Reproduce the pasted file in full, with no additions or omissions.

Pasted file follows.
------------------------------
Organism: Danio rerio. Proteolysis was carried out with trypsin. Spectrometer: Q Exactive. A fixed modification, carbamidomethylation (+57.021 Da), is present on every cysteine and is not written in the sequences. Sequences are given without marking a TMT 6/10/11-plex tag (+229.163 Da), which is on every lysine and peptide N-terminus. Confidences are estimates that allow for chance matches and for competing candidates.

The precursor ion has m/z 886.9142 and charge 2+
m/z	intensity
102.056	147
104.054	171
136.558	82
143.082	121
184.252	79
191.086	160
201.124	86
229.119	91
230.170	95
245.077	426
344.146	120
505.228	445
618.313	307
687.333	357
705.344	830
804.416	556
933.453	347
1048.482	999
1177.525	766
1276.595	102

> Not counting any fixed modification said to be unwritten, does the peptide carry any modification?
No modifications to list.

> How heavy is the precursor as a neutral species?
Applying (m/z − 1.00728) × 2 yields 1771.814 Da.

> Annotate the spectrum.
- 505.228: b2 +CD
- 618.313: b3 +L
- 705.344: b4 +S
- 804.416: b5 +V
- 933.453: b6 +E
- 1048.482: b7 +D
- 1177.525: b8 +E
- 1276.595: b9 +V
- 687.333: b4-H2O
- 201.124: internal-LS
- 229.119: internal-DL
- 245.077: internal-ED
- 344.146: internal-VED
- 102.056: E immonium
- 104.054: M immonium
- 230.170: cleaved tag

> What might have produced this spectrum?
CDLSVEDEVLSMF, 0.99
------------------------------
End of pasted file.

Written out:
Organism: Danio rerio. Proteolysis was carried out with trypsin. Spectrometer: Q Exactive. A fixed modification, carbamidomethylation (+57.021 Da), is present on every cysteine and is not written in the sequences. Sequences are given without marking a TMT 6/10/11-plex tag (+229.163 Da), which is on every lysine and peptide N-terminus. Confidences are estimates that allow for chance matches and for competing candidates.

The precursor ion has m/z 886.9142 and charge 2+
m/z	intensity
102.056	147
104.054	171
136.558	82
143.082	121
184.252	79
191.086	160
201.124	86
229.119	91
230.170	95
245.077	426
344.146	120
505.228	445
618.313	307
687.333	357
705.344	830
804.416	556
933.453	347
1048.482	999
1177.525	766
1276.595	102

> Not counting any fixed modification said to be unwritten, does the peptide carry any modification?
No modifications to list.

> How heavy is the precursor as a neutral species?
Applying (m/z − 1.00728) × 2 yields 1771.814 Da.

> Annotate the spectrum.
- 505.228: b2 +CD
- 618.313: b3 +L
- 705.344: b4 +S
- 804.416: b5 +V
- 933.453: b6 +E
- 1048.482: b7 +D
- 1177.525: b8 +E
- 1276.595: b9 +V
- 687.333: b4-H2O
- 201.124: internal-LS
- 229.119: internal-DL
- 245.077: internal-ED
- 344.146: internal-VED
- 102.056: E immonium
- 104.054: M immonium
- 230.170: cleaved tag

> What might have produced this spectrum?
CDLSVEDEVLSMF, 0.99